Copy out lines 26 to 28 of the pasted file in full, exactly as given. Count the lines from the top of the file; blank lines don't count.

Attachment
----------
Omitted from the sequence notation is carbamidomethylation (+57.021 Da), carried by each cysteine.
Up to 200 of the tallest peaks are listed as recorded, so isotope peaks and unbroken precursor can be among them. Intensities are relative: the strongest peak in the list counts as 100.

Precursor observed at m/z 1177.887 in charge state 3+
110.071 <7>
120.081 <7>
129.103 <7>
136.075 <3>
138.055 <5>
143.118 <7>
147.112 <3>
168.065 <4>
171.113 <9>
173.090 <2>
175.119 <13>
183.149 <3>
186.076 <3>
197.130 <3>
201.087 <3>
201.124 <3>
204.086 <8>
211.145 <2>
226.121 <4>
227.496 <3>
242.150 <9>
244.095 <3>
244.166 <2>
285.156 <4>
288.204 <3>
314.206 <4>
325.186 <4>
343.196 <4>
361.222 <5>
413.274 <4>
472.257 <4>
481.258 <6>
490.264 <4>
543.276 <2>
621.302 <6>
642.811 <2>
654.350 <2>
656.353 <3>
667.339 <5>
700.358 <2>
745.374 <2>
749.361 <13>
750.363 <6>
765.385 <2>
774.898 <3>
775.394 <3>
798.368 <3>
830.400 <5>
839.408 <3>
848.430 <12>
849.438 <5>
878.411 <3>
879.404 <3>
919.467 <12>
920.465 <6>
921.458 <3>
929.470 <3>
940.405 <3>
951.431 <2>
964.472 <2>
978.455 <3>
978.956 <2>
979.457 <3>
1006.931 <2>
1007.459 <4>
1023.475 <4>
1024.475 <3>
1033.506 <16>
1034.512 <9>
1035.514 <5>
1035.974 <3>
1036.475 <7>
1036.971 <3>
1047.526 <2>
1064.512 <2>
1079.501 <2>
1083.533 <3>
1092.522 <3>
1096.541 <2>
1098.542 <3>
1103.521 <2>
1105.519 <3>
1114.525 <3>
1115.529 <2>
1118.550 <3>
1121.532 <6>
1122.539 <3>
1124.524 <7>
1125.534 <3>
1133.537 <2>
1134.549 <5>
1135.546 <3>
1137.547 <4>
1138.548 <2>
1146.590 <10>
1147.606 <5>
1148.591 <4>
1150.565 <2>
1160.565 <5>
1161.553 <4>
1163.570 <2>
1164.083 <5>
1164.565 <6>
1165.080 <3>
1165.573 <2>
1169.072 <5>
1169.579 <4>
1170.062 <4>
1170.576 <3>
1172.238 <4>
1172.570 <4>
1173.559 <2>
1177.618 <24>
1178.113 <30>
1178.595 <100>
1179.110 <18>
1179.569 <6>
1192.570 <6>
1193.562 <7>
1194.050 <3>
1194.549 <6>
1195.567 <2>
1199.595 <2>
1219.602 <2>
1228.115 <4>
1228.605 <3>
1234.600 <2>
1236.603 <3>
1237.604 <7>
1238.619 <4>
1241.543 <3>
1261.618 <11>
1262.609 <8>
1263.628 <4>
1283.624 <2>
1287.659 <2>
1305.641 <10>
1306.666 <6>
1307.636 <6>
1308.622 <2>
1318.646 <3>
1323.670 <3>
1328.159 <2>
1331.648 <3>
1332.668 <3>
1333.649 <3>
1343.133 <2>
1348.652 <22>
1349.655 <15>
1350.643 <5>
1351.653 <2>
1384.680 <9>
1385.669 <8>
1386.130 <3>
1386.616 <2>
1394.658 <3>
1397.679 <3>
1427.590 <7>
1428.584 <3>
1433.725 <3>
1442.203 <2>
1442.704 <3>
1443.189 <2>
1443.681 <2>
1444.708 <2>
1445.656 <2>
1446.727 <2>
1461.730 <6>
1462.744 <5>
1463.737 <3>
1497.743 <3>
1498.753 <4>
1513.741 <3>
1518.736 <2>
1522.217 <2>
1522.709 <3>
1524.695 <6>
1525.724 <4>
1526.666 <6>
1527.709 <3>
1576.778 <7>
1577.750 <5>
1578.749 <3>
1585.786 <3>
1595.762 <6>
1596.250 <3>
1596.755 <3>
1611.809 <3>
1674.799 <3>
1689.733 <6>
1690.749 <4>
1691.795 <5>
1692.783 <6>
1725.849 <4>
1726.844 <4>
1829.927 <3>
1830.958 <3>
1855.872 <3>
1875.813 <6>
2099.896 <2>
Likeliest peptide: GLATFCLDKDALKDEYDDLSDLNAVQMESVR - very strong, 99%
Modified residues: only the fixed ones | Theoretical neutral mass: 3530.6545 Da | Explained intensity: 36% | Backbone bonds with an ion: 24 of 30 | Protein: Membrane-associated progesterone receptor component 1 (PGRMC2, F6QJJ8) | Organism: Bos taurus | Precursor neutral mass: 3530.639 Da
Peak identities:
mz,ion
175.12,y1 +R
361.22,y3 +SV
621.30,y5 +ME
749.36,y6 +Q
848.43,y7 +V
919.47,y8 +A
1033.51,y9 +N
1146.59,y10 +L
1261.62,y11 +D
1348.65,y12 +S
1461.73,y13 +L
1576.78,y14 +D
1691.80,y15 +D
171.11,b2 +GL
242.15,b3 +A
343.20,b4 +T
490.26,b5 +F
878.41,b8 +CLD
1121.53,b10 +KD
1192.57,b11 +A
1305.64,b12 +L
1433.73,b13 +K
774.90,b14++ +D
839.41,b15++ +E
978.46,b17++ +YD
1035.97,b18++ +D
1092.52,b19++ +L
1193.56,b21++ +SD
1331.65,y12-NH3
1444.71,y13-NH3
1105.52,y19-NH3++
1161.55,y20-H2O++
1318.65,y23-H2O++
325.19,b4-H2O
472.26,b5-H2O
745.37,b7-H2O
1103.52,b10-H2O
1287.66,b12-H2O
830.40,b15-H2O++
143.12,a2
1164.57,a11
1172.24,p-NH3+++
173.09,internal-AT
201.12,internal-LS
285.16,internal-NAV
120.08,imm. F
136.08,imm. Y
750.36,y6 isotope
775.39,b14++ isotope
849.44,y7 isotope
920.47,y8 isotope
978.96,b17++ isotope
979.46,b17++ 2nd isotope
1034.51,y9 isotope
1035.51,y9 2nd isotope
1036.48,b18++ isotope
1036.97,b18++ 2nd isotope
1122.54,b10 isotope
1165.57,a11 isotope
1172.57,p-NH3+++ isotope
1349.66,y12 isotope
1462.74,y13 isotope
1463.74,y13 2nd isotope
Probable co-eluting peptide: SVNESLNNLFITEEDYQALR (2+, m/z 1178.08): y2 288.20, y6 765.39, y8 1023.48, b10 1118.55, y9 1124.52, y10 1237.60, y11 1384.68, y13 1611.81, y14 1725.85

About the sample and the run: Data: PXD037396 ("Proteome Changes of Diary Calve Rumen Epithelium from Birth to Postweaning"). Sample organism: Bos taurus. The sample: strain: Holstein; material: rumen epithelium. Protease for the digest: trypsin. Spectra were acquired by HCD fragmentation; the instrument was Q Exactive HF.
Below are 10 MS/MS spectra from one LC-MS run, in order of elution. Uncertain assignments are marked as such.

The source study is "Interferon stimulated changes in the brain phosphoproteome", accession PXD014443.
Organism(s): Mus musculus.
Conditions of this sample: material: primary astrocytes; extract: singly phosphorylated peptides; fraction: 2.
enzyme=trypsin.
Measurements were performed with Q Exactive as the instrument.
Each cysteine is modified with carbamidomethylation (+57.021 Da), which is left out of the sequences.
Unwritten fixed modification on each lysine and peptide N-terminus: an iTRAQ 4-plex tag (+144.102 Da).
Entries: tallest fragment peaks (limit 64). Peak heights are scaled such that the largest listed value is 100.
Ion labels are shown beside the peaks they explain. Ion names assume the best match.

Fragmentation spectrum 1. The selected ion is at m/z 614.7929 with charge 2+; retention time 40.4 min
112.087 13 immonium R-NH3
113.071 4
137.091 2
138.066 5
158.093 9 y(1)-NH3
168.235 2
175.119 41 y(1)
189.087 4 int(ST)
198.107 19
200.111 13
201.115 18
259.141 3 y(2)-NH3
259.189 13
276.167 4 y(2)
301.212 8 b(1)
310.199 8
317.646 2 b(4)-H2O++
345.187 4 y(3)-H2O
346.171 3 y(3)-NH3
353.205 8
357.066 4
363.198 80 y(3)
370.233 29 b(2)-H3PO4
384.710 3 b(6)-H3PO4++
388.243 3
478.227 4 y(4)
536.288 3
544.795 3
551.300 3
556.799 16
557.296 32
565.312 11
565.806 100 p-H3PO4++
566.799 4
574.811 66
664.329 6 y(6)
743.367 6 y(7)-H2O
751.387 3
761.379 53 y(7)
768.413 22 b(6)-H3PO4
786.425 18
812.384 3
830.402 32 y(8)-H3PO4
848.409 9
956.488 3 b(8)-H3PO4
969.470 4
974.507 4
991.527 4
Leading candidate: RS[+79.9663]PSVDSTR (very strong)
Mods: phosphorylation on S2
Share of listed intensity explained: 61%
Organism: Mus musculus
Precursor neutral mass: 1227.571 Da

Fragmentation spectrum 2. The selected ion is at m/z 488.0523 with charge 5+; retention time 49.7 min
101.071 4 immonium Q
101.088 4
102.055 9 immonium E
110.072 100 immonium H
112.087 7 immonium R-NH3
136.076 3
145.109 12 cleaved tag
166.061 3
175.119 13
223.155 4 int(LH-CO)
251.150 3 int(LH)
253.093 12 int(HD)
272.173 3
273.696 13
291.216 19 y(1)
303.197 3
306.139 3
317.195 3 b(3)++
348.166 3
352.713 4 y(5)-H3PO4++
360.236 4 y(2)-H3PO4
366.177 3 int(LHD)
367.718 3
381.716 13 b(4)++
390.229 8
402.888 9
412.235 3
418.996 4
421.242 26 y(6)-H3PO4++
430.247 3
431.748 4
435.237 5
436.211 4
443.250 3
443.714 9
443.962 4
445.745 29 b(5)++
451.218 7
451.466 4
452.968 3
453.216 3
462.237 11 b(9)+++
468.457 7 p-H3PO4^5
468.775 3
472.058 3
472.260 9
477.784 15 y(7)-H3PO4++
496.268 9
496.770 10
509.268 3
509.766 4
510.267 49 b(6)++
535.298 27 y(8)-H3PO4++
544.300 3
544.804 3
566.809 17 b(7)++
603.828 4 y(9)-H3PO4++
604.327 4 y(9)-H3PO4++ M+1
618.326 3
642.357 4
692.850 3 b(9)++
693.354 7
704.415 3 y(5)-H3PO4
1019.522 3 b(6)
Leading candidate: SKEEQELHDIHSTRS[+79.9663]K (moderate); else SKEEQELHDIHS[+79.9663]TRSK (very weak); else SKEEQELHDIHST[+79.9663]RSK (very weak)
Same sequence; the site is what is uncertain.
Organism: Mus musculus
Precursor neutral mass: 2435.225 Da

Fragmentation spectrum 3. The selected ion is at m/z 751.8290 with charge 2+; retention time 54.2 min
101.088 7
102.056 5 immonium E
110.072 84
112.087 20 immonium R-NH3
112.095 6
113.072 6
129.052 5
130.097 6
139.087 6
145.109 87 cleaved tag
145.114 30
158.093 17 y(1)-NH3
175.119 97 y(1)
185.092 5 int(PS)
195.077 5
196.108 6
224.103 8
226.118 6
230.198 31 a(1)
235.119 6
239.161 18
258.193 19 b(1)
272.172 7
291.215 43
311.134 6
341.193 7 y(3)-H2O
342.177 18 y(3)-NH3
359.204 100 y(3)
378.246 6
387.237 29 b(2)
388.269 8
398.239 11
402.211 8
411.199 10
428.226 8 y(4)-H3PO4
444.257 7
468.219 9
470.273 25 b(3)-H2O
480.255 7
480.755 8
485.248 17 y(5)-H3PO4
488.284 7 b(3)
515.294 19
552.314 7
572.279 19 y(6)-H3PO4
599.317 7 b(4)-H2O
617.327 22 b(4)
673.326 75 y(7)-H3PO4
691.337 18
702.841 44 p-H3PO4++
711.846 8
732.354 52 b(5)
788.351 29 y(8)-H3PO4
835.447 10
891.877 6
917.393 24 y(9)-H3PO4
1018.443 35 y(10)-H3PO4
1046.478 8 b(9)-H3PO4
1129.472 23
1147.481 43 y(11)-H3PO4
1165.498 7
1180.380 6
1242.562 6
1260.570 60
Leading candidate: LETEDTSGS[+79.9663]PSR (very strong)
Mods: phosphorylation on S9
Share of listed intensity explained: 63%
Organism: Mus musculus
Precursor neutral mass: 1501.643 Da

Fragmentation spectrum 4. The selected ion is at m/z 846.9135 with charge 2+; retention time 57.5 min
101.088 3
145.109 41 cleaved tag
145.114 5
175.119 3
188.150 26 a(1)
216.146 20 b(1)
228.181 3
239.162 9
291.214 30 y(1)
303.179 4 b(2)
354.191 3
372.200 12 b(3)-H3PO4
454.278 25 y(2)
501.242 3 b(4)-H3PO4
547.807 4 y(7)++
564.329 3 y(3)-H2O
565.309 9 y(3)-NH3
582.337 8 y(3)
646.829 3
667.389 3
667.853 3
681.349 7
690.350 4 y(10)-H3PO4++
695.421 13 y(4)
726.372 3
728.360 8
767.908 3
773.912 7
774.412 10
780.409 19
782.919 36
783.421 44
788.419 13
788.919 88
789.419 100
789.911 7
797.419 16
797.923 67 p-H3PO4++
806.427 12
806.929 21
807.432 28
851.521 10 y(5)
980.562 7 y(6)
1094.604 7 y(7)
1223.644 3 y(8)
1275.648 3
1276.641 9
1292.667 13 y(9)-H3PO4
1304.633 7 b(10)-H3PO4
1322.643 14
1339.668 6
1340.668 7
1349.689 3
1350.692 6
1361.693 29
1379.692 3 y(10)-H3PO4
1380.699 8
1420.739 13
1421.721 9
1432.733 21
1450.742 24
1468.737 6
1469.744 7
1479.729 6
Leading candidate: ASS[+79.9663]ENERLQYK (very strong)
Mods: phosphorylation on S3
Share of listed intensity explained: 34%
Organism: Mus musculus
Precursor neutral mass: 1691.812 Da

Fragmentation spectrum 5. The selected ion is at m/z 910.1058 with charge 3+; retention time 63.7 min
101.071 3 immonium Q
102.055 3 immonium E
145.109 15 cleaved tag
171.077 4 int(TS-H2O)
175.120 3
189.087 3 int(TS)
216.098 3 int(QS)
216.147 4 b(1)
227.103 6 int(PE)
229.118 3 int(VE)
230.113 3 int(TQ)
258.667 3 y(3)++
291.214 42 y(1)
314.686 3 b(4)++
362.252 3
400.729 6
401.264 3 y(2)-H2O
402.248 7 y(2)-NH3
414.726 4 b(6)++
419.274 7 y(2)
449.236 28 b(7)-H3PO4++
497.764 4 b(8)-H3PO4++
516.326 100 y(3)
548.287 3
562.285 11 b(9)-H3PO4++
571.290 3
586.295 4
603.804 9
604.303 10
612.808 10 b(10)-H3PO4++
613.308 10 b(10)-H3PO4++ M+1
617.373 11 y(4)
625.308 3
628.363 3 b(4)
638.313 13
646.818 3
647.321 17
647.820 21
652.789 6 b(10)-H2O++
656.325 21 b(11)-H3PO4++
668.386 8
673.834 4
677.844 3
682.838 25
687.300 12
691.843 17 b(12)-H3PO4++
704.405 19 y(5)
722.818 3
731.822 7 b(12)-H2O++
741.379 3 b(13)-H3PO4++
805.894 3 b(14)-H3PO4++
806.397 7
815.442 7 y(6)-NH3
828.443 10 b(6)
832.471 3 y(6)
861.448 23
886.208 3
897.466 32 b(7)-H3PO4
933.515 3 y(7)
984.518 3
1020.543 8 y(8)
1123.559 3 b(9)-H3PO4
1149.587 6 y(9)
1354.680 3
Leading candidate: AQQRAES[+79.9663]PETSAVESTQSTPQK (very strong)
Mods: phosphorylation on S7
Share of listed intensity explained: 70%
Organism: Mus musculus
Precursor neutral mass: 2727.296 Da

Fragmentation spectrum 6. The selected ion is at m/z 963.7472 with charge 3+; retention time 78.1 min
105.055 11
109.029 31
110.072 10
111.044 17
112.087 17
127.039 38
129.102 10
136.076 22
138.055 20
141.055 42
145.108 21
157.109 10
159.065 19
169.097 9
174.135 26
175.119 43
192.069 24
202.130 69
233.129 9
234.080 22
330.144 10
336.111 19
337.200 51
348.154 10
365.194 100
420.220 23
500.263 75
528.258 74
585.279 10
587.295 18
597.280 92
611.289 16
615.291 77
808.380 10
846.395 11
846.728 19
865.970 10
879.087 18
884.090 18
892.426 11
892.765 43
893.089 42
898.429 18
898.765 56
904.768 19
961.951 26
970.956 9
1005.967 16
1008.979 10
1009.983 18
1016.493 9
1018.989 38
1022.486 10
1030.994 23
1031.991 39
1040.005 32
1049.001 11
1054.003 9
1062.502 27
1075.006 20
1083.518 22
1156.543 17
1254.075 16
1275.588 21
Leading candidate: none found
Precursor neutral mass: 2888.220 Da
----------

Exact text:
244.166 <2>
285.156 <4>
288.204 <3>